A5: Universal service collections: All telecommunications carriers that provide international and interstate service make universal service contributions. The amounts of these contributions are determined by projections of the aggregate demand for universal service support, which USAC submits each quarter to the FCC. The FCC reviews these projections and determines the percentage of international and interstate revenues that carriers must contribute.
Universal service disbursements: Universal service contributions fund the High Cost, Lifeline, Rural Health Care, and Schools and Libraries Programs. Entities eligible for support from these programs submit information to USAC for processing and evaluation, leading to disbursement of universal service support to those approved for funding.
How program participants claim support in each of the programs:
Q6: What is USAC?
A6: USAC is an independent, not-for-profit corporation created in 1997 to collect contributions from telecommunications carriers and administer universal service support mechanisms (programs), designed to provide communities across the country with access to affordable telecommunications services.
Q7: What does USAC do?
A7: USAC's mission is to collect and distribute universal service funds. USAC administers the four universal service programs in accordance with the FCC's rules, orders, and directives. USAC does not set or advocate policy. USAC works to protect the integrity of the fund, promote compliance among program participants, and provide information about universal service to Congress, the FCC, program audiences, and the general public. In all of these tasks, USAC strives to provide efficient, responsible stewardship of the programs and the fund, a key national asset in making important telecommunications services and broadband access available to consumers, health care providers, schools, and libraries throughout the United States.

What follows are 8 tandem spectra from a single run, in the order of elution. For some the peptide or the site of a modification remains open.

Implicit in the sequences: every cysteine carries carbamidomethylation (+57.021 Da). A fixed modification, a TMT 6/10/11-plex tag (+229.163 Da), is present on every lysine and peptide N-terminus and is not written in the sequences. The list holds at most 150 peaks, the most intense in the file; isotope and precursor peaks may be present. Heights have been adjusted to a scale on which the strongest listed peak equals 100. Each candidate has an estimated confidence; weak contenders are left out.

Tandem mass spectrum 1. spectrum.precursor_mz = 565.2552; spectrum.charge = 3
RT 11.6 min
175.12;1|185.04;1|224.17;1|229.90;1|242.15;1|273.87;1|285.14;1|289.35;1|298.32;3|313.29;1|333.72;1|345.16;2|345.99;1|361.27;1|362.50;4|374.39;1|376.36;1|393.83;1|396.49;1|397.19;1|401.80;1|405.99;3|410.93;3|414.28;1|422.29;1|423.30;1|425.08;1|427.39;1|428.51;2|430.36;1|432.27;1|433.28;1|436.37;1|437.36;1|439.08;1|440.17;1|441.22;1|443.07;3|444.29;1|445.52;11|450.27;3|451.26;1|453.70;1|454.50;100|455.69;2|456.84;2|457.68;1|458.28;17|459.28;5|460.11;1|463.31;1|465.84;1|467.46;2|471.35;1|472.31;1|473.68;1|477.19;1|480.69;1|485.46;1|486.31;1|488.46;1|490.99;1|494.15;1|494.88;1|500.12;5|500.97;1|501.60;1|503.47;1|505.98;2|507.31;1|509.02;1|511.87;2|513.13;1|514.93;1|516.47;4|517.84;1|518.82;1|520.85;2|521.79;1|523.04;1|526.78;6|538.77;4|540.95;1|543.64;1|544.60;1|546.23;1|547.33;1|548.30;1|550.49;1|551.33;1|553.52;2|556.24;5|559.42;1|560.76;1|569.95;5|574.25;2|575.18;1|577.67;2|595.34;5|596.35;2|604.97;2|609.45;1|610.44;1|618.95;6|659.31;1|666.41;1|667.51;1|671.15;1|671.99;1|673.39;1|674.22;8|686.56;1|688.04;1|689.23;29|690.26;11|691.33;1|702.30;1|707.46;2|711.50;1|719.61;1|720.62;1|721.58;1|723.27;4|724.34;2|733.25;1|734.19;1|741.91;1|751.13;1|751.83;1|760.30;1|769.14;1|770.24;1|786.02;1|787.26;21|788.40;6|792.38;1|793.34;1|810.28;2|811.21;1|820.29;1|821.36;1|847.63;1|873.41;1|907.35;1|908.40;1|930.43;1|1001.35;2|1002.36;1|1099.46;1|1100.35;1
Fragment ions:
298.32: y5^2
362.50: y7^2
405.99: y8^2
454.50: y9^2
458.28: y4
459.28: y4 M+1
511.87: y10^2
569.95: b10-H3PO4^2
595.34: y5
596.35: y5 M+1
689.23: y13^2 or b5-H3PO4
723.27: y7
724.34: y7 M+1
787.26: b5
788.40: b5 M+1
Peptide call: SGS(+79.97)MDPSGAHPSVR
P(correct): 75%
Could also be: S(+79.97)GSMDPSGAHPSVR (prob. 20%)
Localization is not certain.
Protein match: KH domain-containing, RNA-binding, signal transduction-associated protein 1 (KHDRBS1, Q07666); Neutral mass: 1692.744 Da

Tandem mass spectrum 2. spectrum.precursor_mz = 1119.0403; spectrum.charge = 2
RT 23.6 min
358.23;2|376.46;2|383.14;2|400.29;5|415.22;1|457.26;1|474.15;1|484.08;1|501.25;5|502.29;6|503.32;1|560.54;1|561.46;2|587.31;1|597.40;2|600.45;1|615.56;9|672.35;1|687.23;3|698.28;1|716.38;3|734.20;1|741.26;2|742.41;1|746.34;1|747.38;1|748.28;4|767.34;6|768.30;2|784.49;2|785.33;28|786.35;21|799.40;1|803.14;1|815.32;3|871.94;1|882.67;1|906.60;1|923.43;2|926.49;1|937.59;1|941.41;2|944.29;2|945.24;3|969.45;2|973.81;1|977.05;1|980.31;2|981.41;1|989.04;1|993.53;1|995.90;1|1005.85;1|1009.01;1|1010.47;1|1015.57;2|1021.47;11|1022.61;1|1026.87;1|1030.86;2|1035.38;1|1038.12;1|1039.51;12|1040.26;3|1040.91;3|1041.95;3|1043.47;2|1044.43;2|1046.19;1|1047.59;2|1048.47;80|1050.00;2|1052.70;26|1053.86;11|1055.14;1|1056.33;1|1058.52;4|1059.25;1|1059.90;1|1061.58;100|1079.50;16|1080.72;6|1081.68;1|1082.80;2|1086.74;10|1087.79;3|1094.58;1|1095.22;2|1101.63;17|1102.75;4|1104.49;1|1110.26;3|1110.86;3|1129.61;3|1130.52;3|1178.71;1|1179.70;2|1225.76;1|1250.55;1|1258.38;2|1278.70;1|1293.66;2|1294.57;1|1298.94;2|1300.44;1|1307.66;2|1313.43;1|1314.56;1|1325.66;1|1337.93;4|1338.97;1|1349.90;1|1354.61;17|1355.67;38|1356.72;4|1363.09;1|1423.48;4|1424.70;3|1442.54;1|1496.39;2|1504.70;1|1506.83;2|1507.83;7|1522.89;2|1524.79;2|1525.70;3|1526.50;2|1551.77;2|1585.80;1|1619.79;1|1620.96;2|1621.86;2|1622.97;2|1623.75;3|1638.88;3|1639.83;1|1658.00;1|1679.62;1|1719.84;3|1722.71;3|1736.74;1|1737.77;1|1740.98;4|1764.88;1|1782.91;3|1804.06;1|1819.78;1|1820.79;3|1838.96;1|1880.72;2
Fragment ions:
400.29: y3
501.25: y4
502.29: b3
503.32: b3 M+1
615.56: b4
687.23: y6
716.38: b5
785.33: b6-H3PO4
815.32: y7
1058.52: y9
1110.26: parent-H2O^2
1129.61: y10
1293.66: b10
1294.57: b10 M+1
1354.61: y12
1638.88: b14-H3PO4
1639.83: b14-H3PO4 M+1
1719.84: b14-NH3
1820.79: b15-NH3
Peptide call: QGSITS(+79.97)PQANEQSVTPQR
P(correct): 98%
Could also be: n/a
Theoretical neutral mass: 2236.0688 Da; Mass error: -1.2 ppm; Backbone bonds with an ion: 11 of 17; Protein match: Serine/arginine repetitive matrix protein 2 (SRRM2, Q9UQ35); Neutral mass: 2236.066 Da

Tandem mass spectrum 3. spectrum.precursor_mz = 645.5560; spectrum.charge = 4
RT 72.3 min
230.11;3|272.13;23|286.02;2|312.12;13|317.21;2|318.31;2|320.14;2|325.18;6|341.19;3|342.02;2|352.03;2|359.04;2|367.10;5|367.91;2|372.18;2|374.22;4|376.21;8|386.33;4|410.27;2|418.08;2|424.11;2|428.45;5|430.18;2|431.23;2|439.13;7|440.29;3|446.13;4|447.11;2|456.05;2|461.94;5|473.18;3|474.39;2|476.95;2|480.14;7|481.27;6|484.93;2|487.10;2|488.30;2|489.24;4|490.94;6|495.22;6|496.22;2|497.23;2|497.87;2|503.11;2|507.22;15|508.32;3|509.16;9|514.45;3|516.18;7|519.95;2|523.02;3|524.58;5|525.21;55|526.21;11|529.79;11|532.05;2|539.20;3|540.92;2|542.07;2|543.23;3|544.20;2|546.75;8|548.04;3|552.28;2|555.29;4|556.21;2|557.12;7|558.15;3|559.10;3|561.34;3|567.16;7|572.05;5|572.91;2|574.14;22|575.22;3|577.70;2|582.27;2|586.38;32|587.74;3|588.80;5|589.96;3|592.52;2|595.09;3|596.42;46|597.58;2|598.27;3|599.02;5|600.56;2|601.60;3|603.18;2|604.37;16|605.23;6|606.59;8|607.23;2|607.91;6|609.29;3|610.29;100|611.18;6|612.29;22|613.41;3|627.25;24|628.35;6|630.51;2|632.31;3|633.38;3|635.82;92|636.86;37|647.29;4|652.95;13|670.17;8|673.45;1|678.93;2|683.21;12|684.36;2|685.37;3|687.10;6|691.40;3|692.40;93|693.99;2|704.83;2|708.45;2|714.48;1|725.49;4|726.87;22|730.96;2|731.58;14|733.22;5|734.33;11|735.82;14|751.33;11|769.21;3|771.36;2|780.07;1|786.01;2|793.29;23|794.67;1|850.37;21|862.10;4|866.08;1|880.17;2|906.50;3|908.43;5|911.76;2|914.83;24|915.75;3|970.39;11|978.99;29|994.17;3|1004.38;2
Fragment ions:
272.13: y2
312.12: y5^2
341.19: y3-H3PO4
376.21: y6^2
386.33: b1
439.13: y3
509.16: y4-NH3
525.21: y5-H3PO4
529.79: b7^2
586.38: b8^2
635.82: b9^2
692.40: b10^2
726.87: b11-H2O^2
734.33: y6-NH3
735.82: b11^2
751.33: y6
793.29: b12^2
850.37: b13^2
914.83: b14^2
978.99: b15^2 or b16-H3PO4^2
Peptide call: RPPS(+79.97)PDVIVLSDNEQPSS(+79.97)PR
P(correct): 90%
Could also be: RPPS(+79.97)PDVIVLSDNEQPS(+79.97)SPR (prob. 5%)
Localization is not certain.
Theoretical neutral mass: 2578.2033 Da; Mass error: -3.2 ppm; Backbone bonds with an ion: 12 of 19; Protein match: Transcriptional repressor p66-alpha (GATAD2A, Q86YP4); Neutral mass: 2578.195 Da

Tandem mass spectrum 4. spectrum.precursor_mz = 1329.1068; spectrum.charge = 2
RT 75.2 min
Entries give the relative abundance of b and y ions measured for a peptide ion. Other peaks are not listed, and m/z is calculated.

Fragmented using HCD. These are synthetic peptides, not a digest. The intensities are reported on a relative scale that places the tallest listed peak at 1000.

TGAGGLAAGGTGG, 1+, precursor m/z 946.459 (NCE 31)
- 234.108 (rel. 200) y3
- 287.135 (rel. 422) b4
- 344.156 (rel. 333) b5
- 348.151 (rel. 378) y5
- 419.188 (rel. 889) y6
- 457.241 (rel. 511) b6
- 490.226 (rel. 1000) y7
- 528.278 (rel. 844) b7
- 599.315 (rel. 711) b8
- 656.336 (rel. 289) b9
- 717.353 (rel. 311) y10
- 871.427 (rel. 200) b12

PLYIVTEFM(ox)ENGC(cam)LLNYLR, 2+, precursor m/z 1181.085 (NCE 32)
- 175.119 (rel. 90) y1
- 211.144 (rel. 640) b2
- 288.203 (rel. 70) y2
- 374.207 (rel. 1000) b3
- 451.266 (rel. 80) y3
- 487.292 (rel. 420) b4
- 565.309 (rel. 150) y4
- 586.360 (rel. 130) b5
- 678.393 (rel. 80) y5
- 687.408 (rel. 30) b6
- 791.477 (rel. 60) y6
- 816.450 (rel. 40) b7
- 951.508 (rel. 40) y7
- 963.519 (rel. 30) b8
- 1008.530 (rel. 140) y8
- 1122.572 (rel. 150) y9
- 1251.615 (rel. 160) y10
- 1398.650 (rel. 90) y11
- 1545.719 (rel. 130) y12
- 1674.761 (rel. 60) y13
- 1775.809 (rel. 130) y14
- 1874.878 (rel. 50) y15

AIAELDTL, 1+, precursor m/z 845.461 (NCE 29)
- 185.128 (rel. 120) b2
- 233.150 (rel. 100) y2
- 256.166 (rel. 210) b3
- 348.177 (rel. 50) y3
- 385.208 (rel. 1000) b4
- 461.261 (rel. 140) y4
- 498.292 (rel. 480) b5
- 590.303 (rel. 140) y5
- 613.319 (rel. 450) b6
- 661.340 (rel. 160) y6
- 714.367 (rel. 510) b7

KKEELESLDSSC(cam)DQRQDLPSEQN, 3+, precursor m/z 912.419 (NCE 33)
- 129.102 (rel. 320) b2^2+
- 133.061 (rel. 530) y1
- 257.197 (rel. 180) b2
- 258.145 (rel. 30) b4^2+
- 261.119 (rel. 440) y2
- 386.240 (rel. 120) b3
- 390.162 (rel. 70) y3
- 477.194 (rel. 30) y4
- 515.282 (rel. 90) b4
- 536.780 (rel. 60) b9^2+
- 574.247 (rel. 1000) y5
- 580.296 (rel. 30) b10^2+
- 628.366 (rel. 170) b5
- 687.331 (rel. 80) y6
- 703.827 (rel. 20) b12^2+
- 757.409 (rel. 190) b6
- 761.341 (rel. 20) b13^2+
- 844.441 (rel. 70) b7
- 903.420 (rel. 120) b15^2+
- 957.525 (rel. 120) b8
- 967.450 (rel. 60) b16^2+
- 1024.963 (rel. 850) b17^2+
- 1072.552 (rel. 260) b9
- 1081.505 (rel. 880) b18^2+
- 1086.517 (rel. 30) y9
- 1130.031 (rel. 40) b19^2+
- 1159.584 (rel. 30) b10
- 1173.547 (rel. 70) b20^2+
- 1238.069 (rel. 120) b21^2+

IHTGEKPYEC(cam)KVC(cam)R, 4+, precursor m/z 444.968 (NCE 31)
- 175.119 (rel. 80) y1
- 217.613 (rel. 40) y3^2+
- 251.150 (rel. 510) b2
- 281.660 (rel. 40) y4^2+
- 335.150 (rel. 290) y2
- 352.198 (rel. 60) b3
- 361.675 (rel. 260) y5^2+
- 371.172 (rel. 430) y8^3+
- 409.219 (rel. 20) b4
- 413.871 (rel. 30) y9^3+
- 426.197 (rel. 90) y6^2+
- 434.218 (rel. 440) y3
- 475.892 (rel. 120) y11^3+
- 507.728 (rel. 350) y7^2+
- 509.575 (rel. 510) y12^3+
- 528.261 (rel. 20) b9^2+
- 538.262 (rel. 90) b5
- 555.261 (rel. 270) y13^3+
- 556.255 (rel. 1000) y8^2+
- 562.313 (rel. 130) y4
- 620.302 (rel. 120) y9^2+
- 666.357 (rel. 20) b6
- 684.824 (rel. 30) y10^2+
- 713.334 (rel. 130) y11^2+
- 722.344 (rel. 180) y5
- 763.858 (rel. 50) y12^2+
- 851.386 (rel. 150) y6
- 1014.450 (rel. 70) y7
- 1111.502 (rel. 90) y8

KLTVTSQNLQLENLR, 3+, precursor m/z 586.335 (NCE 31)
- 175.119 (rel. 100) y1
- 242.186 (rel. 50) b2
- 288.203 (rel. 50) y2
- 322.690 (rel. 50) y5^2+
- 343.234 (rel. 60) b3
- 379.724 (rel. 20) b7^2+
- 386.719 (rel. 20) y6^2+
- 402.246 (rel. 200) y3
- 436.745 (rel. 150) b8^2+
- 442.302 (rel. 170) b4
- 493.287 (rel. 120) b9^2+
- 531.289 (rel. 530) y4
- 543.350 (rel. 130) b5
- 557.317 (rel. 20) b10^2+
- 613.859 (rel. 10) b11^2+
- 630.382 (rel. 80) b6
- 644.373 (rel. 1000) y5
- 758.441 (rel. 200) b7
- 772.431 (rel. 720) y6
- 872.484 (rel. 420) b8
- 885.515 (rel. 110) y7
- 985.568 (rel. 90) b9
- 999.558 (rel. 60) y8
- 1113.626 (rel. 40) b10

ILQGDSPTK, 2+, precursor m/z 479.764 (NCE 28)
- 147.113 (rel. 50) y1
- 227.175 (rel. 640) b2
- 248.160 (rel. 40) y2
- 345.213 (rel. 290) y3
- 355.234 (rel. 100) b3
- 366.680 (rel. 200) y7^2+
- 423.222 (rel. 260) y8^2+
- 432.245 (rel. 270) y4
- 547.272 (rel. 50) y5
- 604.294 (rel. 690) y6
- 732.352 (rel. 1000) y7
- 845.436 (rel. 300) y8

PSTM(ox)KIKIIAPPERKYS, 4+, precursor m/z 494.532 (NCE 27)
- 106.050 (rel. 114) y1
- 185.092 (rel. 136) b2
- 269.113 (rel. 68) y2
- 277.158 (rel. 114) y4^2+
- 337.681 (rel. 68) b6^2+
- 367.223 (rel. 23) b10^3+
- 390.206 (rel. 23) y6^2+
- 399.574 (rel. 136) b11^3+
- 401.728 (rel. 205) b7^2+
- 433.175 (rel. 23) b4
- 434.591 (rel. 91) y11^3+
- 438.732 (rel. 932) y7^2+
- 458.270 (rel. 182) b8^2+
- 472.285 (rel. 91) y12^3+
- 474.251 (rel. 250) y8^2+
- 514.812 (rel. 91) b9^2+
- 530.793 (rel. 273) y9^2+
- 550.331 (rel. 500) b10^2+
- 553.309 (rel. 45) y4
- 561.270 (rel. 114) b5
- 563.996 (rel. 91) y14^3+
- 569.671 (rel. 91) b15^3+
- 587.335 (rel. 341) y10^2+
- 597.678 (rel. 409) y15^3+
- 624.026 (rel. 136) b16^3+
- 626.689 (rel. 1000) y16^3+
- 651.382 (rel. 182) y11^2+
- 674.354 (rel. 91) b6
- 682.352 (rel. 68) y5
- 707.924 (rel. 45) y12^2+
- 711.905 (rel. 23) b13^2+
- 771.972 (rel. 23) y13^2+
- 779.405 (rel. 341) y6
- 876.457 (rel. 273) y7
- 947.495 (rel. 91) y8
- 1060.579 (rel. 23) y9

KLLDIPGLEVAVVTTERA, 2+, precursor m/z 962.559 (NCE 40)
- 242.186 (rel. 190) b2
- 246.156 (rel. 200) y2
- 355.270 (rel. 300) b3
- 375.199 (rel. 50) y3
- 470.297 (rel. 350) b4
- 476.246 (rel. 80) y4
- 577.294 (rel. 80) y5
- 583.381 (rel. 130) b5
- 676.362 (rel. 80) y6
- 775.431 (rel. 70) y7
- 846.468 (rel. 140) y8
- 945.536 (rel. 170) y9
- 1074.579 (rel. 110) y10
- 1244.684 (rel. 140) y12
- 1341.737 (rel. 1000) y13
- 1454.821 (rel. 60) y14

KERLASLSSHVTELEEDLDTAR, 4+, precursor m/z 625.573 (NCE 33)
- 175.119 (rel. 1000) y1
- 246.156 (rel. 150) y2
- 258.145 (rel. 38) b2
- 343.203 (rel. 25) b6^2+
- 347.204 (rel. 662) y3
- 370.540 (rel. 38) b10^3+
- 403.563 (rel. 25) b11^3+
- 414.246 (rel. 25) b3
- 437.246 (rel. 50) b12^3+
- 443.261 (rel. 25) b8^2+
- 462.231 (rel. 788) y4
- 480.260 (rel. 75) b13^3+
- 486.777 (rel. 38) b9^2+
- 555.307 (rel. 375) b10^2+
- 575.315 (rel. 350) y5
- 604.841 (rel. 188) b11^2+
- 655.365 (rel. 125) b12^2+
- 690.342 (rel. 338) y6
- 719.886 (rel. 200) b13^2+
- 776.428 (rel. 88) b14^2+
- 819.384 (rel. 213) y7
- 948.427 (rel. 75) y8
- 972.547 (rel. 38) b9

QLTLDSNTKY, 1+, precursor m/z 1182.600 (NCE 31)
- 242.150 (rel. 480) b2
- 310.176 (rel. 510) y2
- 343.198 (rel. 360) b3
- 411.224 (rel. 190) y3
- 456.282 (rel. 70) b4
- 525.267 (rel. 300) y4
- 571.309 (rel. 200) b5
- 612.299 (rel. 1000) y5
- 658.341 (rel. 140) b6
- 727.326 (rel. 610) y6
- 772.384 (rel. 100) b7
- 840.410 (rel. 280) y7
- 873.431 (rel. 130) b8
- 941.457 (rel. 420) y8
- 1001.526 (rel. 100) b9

Since its creation in 1998 through December 2012, USAC has disbursed over $90 billion to support the goals of universal service and to help keep Americans connected. USAC performs a wide range of complex, large-scale operations. See highlights for 2012 on the USAC Fast Facts and Annual Reports pages.
NOTE: USAC is the neutral administrator of the universal service programs. USAC may not make policy, interpret unclear provisions of the statute or rules, interpret the intent of Congress, or advocate policy positions before the FCC or its staff, but may advocate positions on administrative issues related to universal service programs.
|2012 Disbursements (unaudited)||$8.7 billion|
|High Cost||$4.15 billion|
|Rural Health Care||$106 million|
|Schools and Libraries||$2.22 billion|
Q9: Where is the USAC Annual Report?
A9: You can view USAC Annual Reports in the "About USAC" section of our website, under "Publications."
Q10: Where are USAC Press Releases?
A10: You can view USAC Press Releases in the "About USAC" section of our website, under "Media Kit."
Q11: Where can I find more information about the four universal service programs?
A11: You can view annual reports, brochures, glossaries of terms, newsletters, tip sheets and other materials about the four universal service programs in the "About USAC" section of our website under Publications.
Q12: What resources are available to search for universal service commitments, disbursements, and other statistics?
A12: USAC has developed various online search tools to help you find the information you need when you need it.